WHERE WE WENT
Cannery Row Brewing Company Located just off the historical Cannery Row, it boasts 73 beers on tap, including four of their own (which are actually contract brewed offsite) and more than 69 guest taps. A former sardine processing plant, it’s a beer lovers paradise and the only place in town with more than a half dozen craft tap handles.
95 Prescott Avenue, Monterey, CA 93940 | (831) 643-2722

Restaurant 1833 Set in a historic, two-story building that was built in 1833, it has a storied past and is reportedly haunted. The restaurant features turn of the century décor elements paying homage to the building’s rich history and menu items include locally sourced seafood and vegetables. Their cocktail list carries drinks that fall into categories like “Elixirs”, “Aphrodisiacs”, “Pain Killers” and “Stress Relievers”.
500 Hartnell Street, Monterey, CA 93940 | (831) 643-1833

Fog’s End Distillery Makers of California Moonshine, Monterey Rye, and White Dog, they also produce a clear rye spirit that comes with a stick of toasted American white oak that can be used to self age your bottle to your liking.
425 Alta Street, Building 5, Gonzalez, CA 93926 | (831) 809-5941

Pisoni Vineyards Known for their Pinot Noir, they produce one wine each year under the Estate Label. In production since 1982, they now sell many of their grape harvest to smaller wineries. No tours or tasting room available at the vineyard but their wines are available around the county.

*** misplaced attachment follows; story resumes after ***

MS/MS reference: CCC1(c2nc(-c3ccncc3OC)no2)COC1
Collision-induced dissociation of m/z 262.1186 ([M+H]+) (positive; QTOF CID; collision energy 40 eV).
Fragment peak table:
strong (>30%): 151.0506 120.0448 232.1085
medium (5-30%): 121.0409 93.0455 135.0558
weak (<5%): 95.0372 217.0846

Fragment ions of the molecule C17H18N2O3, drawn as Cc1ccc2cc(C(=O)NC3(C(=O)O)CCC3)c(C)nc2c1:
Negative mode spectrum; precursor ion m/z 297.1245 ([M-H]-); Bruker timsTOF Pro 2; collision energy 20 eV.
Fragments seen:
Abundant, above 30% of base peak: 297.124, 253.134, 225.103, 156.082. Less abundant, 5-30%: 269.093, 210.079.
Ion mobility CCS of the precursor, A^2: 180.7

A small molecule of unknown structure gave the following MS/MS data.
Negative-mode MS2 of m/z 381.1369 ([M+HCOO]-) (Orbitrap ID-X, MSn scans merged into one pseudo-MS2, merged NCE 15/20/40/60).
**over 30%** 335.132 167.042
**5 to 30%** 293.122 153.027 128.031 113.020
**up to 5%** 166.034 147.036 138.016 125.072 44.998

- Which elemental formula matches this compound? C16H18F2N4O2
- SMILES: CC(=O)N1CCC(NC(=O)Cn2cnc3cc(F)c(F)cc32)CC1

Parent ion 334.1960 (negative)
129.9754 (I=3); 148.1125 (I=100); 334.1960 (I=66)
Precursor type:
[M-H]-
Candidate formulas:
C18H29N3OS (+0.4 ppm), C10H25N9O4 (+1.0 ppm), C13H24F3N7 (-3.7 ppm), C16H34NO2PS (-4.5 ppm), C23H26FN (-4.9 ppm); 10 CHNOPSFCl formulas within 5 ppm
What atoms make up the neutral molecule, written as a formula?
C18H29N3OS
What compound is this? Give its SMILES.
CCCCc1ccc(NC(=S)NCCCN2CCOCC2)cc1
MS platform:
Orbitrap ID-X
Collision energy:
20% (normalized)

Inn at Spanish Bay A beautiful resort with several dining and drinking options situated on The Links at Spanish Bay Golf Course .
17-Mile Drive, Pebble Beach, CA 93953 | (800) 654-9300

Lallapalooza American dinner house with a robust menu that also has the widest selection of martinis in town, a tequila bar, local wines and is known to be one of the hottest night spots in the area.
474 Alvarado Street, Monterey, CA 93940 | (831) 645-9036

Pebble Beach Golf Links Known as the greatest public golf course in America and also one of the most challenging to play on. Designed in 1919 by Jack Neville and Douglas Grant, the course hugs the rugged coastline, and has been the site of golf’s most prestigious tournaments. 18 Holes, Par 72.
1500 Cypress Drive, Pebble Beach, CA 93953 | (831) 647-7500